The BBC is taking measures against the unauthorized use of its iPlayer service by actively blocking UK VPN services. The measures aim to prevent foreigners from accessing iPlayer without permission, but they're also blocking many legitimate UK citizens from surfing the Internet securely.

The BBC’s online catchup service iPlayer has been a great success, both in the UK and abroad.
While the service is intended for UK viewers, who have to pay a mandatory TV license, it’s also commonly used overseas. Recent research suggests that 60 million people outside the UK access iPlayer through VPNs and other circumvention tools.
However, over the past several days TF has received several reports from VPN users who can no longer access iPlayer from UK-based VPN servers.
“BBC iPlayer TV programmes are available to play in the UK only,” is the notice they receive instead.
This effectively stops foreigners and expats from accessing the service, but it also affects license paying UK citizens who use a VPN to browse the Internet securely. They will now have to disconnect their VPN if they want to access iPlayer.

The BBC informs TF that the VPN ban was implemented to keep iPlayer ‘pirates’ at bay. The company is doing its best to keep company and school VPNs open but advises regular users to connect their VPN service in advance if they want to access iPlayer.
“We regularly make updates to our technology to help prevent access to BBC iPlayer from outside the UK which breaks our terms of use,” a BBC spokesperson tells us.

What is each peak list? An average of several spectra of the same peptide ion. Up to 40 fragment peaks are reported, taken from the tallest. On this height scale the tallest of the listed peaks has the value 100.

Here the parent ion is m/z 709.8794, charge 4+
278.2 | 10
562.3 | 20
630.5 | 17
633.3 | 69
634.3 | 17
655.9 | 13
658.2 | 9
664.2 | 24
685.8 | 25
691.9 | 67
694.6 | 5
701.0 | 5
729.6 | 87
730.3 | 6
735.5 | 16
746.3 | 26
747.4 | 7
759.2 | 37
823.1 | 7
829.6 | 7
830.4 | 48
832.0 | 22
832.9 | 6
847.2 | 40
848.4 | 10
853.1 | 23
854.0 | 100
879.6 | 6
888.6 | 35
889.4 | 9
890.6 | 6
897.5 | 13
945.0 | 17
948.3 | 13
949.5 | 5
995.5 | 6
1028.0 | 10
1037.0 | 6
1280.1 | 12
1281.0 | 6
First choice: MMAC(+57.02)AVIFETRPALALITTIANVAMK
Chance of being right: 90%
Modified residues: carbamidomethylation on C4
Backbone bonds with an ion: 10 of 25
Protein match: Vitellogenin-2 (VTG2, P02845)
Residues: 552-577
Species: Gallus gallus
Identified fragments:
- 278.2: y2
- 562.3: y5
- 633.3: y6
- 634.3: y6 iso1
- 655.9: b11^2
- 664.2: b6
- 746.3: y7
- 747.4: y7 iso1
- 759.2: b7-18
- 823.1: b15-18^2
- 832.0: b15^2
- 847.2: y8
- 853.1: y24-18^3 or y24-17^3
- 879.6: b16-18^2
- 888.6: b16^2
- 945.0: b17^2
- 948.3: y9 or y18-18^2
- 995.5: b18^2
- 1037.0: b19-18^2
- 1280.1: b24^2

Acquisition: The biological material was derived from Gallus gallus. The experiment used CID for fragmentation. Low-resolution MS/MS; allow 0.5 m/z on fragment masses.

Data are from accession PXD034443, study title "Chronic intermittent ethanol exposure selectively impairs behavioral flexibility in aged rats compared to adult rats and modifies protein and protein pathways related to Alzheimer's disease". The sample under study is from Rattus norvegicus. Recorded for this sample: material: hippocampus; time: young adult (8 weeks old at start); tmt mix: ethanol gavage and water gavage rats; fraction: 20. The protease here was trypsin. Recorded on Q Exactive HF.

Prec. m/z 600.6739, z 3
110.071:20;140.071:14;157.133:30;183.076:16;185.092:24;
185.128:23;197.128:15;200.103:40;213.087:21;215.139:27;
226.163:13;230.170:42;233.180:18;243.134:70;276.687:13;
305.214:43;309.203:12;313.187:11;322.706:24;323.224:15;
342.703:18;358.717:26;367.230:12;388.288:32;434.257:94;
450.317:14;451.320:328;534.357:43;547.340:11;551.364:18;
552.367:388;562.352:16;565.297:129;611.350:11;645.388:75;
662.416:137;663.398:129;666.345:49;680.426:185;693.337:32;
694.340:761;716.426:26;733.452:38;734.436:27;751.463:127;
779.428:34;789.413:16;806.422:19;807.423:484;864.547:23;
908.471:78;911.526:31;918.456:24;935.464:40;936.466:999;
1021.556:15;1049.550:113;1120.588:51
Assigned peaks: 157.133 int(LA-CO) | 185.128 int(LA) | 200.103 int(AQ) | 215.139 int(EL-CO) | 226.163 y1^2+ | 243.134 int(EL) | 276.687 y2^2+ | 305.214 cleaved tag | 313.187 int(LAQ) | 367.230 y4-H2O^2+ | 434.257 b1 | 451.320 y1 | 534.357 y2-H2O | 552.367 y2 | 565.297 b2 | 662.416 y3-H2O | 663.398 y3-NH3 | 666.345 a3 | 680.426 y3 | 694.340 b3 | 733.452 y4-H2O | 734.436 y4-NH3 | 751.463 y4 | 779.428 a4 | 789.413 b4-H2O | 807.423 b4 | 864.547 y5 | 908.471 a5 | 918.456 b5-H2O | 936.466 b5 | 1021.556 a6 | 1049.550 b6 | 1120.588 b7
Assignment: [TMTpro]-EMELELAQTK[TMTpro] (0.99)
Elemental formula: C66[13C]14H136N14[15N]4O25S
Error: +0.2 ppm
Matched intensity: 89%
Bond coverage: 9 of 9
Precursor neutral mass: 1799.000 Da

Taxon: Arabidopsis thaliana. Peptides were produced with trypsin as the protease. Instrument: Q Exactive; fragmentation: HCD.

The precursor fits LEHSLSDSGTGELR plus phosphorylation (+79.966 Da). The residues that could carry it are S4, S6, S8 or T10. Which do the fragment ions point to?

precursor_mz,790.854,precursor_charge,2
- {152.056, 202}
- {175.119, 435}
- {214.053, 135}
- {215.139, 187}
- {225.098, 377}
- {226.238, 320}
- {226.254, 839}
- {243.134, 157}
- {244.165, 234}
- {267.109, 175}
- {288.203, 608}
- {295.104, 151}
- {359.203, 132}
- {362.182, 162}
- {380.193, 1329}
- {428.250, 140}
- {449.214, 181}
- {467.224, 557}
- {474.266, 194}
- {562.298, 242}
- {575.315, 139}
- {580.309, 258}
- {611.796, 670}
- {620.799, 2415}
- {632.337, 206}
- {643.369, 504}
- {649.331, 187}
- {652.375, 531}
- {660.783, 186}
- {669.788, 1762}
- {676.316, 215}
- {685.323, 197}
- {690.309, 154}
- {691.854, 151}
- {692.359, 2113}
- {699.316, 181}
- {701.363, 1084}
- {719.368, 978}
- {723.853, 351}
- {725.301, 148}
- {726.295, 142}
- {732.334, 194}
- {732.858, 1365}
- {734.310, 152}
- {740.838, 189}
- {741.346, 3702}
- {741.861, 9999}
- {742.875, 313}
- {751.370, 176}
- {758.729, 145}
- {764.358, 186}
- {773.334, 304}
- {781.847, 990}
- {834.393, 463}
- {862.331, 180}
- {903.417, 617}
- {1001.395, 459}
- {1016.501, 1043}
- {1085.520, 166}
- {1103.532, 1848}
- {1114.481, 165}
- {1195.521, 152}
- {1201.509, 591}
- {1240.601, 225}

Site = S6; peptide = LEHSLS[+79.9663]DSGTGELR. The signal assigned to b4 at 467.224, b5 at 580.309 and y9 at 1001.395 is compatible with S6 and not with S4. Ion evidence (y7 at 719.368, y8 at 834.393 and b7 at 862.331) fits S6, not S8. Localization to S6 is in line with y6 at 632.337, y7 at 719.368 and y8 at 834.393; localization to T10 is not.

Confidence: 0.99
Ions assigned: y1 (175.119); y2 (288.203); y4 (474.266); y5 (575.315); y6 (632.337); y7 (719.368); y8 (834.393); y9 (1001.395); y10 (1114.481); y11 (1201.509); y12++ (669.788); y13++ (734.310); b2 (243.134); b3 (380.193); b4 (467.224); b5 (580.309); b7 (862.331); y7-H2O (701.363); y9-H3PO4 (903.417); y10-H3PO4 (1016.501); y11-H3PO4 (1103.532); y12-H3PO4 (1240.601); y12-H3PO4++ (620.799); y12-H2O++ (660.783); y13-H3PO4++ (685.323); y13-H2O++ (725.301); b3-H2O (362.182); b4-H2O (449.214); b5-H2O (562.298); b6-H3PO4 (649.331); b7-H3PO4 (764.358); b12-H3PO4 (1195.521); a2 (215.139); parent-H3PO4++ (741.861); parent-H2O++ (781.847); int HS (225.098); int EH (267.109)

“BBC iPlayer is freely available to users across the UK without a VPN, and we also seek to ensure users of private VPNs such as those used by schools and companies in the UK have access.”
The BBC admits that this may affect privacy conscious UK license payers as well, but says it doesn’t have the ability to discriminate between legal and unauthorized VPN users.
Several VPN users are not happy with the change and have voiced their complaints. The issue is also causing concern among VPN service providers, which are looking for options to circumvent the blockade.
IPVanish informs us that it has applied a ‘fix’ which has solved the problem for now. Similarly, TorGuard offers customers a new UK IP-address upon request, which helps, at least temporarily.
“Let the game of whack-an-IP begin,” TorGuard’s Ben van der Pelt tells TF.
TorGuard is hugely disappointed with BBC’s broad blockade, and the fact that the broadcaster is willingly throwing many legitimate consumers under the bus.
“It amazes me that an increasing number of streaming services are willing to sacrifice hundreds of thousands of legitimate members over VPN usage. One can only assume this will hurt BBC iPlayer subscriber numbers as most people will simply look elsewhere,” Van der Pelt says.
In part the VPN blockade is being implemented to appease foreign broadcasters who buy programming from the BBC. If this content is easily available online foreign TV companies may lose part of their audience.
Earlier this year the BBC shut down its international version of iPlayer. This allowed people from oversees to access it for a small fee, but also caused concern among local rightsholders.
Update: In a follow-up a BBC spokesperson informed us that the 60 million figure mentioned in the BBC article is not realistic.
“These figures simply aren’t plausible. All our evidence shows the vast majority of BBC iPlayer usage is in the UK. BBC iPlayer and the content on it is paid for by UK licence fee payers in the UK and we take appropriate steps to protect access to this content.”
Update: BBC is also responding to customer complaints with the following email.
“You have reported that your IP address is incorrectly being recognised as outside of the UK when using BBC iPlayer. However we cannot support users using VPN networks as we cannot be confident of the location of the end user. This is because our database will give us the location of the associated VPN or proxy server, rather than of the actual end user. For this reason our Geo IP database will block access to UK-restricted content.”